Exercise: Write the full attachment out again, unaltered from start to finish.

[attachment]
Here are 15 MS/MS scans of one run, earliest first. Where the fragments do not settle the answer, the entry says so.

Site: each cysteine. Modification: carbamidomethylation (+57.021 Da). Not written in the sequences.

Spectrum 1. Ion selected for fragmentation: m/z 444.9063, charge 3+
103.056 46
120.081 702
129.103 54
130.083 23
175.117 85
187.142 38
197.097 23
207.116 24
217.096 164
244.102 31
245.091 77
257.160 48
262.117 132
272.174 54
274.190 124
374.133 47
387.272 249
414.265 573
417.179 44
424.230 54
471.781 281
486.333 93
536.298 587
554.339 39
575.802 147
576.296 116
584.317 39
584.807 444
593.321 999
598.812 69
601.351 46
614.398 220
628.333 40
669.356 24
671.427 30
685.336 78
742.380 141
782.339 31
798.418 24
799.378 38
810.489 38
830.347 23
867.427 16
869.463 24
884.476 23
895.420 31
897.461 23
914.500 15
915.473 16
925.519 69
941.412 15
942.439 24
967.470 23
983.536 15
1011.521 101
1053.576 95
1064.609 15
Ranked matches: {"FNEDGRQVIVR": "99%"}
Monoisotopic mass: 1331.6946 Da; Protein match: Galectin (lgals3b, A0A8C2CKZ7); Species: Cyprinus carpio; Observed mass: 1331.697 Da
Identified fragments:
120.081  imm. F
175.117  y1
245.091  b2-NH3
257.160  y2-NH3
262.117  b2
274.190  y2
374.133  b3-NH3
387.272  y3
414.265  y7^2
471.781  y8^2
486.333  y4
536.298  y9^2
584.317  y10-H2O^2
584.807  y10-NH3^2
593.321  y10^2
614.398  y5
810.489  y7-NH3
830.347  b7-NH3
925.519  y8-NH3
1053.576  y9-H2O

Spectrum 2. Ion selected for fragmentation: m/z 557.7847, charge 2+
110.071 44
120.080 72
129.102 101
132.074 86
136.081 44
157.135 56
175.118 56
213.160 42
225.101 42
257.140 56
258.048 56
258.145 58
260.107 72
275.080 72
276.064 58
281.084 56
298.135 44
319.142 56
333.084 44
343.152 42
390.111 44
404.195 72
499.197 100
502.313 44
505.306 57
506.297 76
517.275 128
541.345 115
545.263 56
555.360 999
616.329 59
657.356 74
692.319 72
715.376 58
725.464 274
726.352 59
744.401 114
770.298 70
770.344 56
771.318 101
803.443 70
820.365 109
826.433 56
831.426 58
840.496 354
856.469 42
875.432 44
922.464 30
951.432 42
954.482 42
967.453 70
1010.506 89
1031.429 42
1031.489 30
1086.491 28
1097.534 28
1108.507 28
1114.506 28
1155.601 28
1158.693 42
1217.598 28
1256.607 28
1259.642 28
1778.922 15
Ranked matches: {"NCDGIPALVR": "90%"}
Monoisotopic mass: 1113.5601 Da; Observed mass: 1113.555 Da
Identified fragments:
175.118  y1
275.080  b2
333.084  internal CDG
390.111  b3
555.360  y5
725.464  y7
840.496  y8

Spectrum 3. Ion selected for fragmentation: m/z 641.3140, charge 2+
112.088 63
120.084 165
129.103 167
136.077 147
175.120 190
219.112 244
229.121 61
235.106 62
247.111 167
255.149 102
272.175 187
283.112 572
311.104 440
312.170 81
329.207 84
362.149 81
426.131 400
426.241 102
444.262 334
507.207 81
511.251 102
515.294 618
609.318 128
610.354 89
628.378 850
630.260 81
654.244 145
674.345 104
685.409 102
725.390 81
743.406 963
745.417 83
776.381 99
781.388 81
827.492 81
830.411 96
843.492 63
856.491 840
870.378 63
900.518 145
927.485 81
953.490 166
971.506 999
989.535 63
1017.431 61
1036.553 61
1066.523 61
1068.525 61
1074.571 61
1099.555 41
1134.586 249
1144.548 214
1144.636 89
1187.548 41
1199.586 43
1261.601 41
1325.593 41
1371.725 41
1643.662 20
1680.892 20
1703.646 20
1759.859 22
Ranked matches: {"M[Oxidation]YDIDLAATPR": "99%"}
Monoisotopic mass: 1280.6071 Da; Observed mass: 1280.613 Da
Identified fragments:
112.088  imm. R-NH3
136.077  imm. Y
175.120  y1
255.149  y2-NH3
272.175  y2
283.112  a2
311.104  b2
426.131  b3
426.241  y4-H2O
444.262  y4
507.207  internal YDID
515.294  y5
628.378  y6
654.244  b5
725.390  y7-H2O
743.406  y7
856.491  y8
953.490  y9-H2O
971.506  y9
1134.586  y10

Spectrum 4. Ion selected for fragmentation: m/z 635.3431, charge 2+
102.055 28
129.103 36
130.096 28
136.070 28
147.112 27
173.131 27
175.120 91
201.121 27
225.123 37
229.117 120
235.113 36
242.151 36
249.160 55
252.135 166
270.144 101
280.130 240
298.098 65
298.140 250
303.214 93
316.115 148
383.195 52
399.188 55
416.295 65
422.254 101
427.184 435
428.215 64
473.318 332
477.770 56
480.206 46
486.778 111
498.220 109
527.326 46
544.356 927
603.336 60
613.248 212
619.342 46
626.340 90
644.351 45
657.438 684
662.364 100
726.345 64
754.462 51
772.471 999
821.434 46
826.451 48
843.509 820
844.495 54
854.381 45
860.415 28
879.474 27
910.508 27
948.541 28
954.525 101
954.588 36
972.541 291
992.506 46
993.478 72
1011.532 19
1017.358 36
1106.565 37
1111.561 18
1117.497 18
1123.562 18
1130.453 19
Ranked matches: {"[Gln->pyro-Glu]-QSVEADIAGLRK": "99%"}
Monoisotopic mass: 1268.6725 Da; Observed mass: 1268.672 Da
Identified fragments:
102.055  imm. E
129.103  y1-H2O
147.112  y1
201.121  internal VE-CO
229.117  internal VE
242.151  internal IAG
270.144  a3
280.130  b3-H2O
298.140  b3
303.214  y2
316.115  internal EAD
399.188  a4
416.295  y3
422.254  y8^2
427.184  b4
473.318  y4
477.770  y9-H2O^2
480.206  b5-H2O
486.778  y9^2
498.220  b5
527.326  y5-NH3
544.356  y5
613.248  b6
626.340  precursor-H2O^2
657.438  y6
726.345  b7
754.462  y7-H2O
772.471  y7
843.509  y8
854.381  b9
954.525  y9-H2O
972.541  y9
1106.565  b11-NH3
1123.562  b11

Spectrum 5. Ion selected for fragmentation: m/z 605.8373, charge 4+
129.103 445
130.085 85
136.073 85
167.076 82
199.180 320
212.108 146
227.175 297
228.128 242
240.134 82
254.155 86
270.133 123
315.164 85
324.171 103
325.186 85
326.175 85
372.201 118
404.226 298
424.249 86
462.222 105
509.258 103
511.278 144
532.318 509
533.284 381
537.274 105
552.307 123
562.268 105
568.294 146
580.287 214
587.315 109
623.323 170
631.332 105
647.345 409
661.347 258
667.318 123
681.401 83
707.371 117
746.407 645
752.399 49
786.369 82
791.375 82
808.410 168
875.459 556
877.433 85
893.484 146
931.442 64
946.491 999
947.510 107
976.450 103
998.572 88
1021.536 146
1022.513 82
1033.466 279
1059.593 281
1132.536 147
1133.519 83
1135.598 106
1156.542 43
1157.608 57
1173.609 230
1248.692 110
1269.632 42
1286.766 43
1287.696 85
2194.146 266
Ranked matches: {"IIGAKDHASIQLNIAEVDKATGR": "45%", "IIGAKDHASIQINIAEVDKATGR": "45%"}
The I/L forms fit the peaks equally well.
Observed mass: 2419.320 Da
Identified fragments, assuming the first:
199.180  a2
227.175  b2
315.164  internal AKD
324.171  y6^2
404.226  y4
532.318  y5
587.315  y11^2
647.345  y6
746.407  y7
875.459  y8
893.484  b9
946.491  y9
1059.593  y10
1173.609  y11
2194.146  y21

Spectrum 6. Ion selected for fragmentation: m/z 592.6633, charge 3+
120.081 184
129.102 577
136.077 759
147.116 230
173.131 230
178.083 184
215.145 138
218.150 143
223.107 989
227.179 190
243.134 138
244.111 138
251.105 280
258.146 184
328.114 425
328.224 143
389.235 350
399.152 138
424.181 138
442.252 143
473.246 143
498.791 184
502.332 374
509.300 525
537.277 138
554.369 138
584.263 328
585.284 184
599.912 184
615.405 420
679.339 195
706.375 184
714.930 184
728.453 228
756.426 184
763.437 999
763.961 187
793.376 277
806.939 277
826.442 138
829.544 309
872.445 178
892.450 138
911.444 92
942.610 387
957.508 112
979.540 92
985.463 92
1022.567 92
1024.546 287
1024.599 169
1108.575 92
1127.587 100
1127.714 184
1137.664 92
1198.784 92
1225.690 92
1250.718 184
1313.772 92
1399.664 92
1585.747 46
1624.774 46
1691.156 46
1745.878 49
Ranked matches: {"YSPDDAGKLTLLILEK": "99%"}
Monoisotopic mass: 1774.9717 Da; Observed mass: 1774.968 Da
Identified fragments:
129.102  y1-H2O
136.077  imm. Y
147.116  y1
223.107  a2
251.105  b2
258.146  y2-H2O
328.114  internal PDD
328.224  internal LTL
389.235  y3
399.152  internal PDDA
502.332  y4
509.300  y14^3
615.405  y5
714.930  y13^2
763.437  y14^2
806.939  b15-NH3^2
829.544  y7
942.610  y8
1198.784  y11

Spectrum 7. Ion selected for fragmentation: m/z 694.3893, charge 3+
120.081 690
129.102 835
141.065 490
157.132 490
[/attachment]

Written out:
Here are 15 MS/MS scans of one run, earliest first. Where the fragments do not settle the answer, the entry says so.

Site: each cysteine. Modification: carbamidomethylation (+57.021 Da). Not written in the sequences.

Spectrum 1. Ion selected for fragmentation: m/z 444.9063, charge 3+
103.056 46
120.081 702
129.103 54
130.083 23
175.117 85
187.142 38
197.097 23
207.116 24
217.096 164
244.102 31
245.091 77
257.160 48
262.117 132
272.174 54
274.190 124
374.133 47
387.272 249
414.265 573
417.179 44
424.230 54
471.781 281
486.333 93
536.298 587
554.339 39
575.802 147
576.296 116
584.317 39
584.807 444
593.321 999
598.812 69
601.351 46
614.398 220
628.333 40
669.356 24
671.427 30
685.336 78
742.380 141
782.339 31
798.418 24
799.378 38
810.489 38
830.347 23
867.427 16
869.463 24
884.476 23
895.420 31
897.461 23
914.500 15
915.473 16
925.519 69
941.412 15
942.439 24
967.470 23
983.536 15
1011.521 101
1053.576 95
1064.609 15
Ranked matches: {"FNEDGRQVIVR": "99%"}
Monoisotopic mass: 1331.6946 Da; Protein match: Galectin (lgals3b, A0A8C2CKZ7); Species: Cyprinus carpio; Observed mass: 1331.697 Da
Identified fragments:
120.081  imm. F
175.117  y1
245.091  b2-NH3
257.160  y2-NH3
262.117  b2
274.190  y2
374.133  b3-NH3
387.272  y3
414.265  y7^2
471.781  y8^2
486.333  y4
536.298  y9^2
584.317  y10-H2O^2
584.807  y10-NH3^2
593.321  y10^2
614.398  y5
810.489  y7-NH3
830.347  b7-NH3
925.519  y8-NH3
1053.576  y9-H2O

Spectrum 2. Ion selected for fragmentation: m/z 557.7847, charge 2+
110.071 44
120.080 72
129.102 101
132.074 86
136.081 44
157.135 56
175.118 56
213.160 42
225.101 42
257.140 56
258.048 56
258.145 58
260.107 72
275.080 72
276.064 58
281.084 56
298.135 44
319.142 56
333.084 44
343.152 42
390.111 44
404.195 72
499.197 100
502.313 44
505.306 57
506.297 76
517.275 128
541.345 115
545.263 56
555.360 999
616.329 59
657.356 74
692.319 72
715.376 58
725.464 274
726.352 59
744.401 114
770.298 70
770.344 56
771.318 101
803.443 70
820.365 109
826.433 56
831.426 58
840.496 354
856.469 42
875.432 44
922.464 30
951.432 42
954.482 42
967.453 70
1010.506 89
1031.429 42
1031.489 30
1086.491 28
1097.534 28
1108.507 28
1114.506 28
1155.601 28
1158.693 42
1217.598 28
1256.607 28
1259.642 28
1778.922 15
Ranked matches: {"NCDGIPALVR": "90%"}
Monoisotopic mass: 1113.5601 Da; Observed mass: 1113.555 Da
Identified fragments:
175.118  y1
275.080  b2
333.084  internal CDG
390.111  b3
555.360  y5
725.464  y7
840.496  y8

Spectrum 3. Ion selected for fragmentation: m/z 641.3140, charge 2+
112.088 63
120.084 165
129.103 167
136.077 147
175.120 190
219.112 244
229.121 61
235.106 62
247.111 167
255.149 102
272.175 187
283.112 572
311.104 440
312.170 81
329.207 84
362.149 81
426.131 400
426.241 102
444.262 334
507.207 81
511.251 102
515.294 618
609.318 128
610.354 89
628.378 850
630.260 81
654.244 145
674.345 104
685.409 102
725.390 81
743.406 963
745.417 83
776.381 99
781.388 81
827.492 81
830.411 96
843.492 63
856.491 840
870.378 63
900.518 145
927.485 81
953.490 166
971.506 999
989.535 63
1017.431 61
1036.553 61
1066.523 61
1068.525 61
1074.571 61
1099.555 41
1134.586 249
1144.548 214
1144.636 89
1187.548 41
1199.586 43
1261.601 41
1325.593 41
1371.725 41
1643.662 20
1680.892 20
1703.646 20
1759.859 22
Ranked matches: {"M[Oxidation]YDIDLAATPR": "99%"}
Monoisotopic mass: 1280.6071 Da; Observed mass: 1280.613 Da
Identified fragments:
112.088  imm. R-NH3
136.077  imm. Y
175.120  y1
255.149  y2-NH3
272.175  y2
283.112  a2
311.104  b2
426.131  b3
426.241  y4-H2O
444.262  y4
507.207  internal YDID
515.294  y5
628.378  y6
654.244  b5
725.390  y7-H2O
743.406  y7
856.491  y8
953.490  y9-H2O
971.506  y9
1134.586  y10

Spectrum 4. Ion selected for fragmentation: m/z 635.3431, charge 2+
102.055 28
129.103 36
130.096 28
136.070 28
147.112 27
173.131 27
175.120 91
201.121 27
225.123 37
229.117 120
235.113 36
242.151 36
249.160 55
252.135 166
270.144 101
280.130 240
298.098 65
298.140 250
303.214 93
316.115 148
383.195 52
399.188 55
416.295 65
422.254 101
427.184 435
428.215 64
473.318 332
477.770 56
480.206 46
486.778 111
498.220 109
527.326 46
544.356 927
603.336 60
613.248 212
619.342 46
626.340 90
644.351 45
657.438 684
662.364 100
726.345 64
754.462 51
772.471 999
821.434 46
826.451 48
843.509 820
844.495 54
854.381 45
860.415 28
879.474 27
910.508 27
948.541 28
954.525 101
954.588 36
972.541 291
992.506 46
993.478 72
1011.532 19
1017.358 36
1106.565 37
1111.561 18
1117.497 18
1123.562 18
1130.453 19
Ranked matches: {"[Gln->pyro-Glu]-QSVEADIAGLRK": "99%"}
Monoisotopic mass: 1268.6725 Da; Observed mass: 1268.672 Da
Identified fragments:
102.055  imm. E
129.103  y1-H2O
147.112  y1
201.121  internal VE-CO
229.117  internal VE
242.151  internal IAG
270.144  a3
280.130  b3-H2O
298.140  b3
303.214  y2
316.115  internal EAD
399.188  a4
416.295  y3
422.254  y8^2
427.184  b4
473.318  y4
477.770  y9-H2O^2
480.206  b5-H2O
486.778  y9^2
498.220  b5
527.326  y5-NH3
544.356  y5
613.248  b6
626.340  precursor-H2O^2
657.438  y6
726.345  b7
754.462  y7-H2O
772.471  y7
843.509  y8
854.381  b9
954.525  y9-H2O
972.541  y9
1106.565  b11-NH3
1123.562  b11

Spectrum 5. Ion selected for fragmentation: m/z 605.8373, charge 4+
129.103 445
130.085 85
136.073 85
167.076 82
199.180 320
212.108 146
227.175 297
228.128 242
240.134 82
254.155 86
270.133 123
315.164 85
324.171 103
325.186 85
326.175 85
372.201 118
404.226 298
424.249 86
462.222 105
509.258 103
511.278 144
532.318 509
533.284 381
537.274 105
552.307 123
562.268 105
568.294 146
580.287 214
587.315 109
623.323 170
631.332 105
647.345 409
661.347 258
667.318 123
681.401 83
707.371 117
746.407 645
752.399 49
786.369 82
791.375 82
808.410 168
875.459 556
877.433 85
893.484 146
931.442 64
946.491 999
947.510 107
976.450 103
998.572 88
1021.536 146
1022.513 82
1033.466 279
1059.593 281
1132.536 147
1133.519 83
1135.598 106
1156.542 43
1157.608 57
1173.609 230
1248.692 110
1269.632 42
1286.766 43
1287.696 85
2194.146 266
Ranked matches: {"IIGAKDHASIQLNIAEVDKATGR": "45%", "IIGAKDHASIQINIAEVDKATGR": "45%"}
The I/L forms fit the peaks equally well.
Observed mass: 2419.320 Da
Identified fragments, assuming the first:
199.180  a2
227.175  b2
315.164  internal AKD
324.171  y6^2
404.226  y4
532.318  y5
587.315  y11^2
647.345  y6
746.407  y7
875.459  y8
893.484  b9
946.491  y9
1059.593  y10
1173.609  y11
2194.146  y21

Spectrum 6. Ion selected for fragmentation: m/z 592.6633, charge 3+
120.081 184
129.102 577
136.077 759
147.116 230
173.131 230
178.083 184
215.145 138
218.150 143
223.107 989
227.179 190
243.134 138
244.111 138
251.105 280
258.146 184
328.114 425
328.224 143
389.235 350
399.152 138
424.181 138
442.252 143
473.246 143
498.791 184
502.332 374
509.300 525
537.277 138
554.369 138
584.263 328
585.284 184
599.912 184
615.405 420
679.339 195
706.375 184
714.930 184
728.453 228
756.426 184
763.437 999
763.961 187
793.376 277
806.939 277
826.442 138
829.544 309
872.445 178
892.450 138
911.444 92
942.610 387
957.508 112
979.540 92
985.463 92
1022.567 92
1024.546 287
1024.599 169
1108.575 92
1127.587 100
1127.714 184
1137.664 92
1198.784 92
1225.690 92
1250.718 184
1313.772 92
1399.664 92
1585.747 46
1624.774 46
1691.156 46
1745.878 49
Ranked matches: {"YSPDDAGKLTLLILEK": "99%"}
Monoisotopic mass: 1774.9717 Da; Observed mass: 1774.968 Da
Identified fragments:
129.102  y1-H2O
136.077  imm. Y
147.116  y1
223.107  a2
251.105  b2
258.146  y2-H2O
328.114  internal PDD
328.224  internal LTL
389.235  y3
399.152  internal PDDA
502.332  y4
509.300  y14^3
615.405  y5
714.930  y13^2
763.437  y14^2
806.939  b15-NH3^2
829.544  y7
942.610  y8
1198.784  y11

Spectrum 7. Ion selected for fragmentation: m/z 694.3893, charge 3+
120.081 690
129.102 835
141.065 490
157.132 490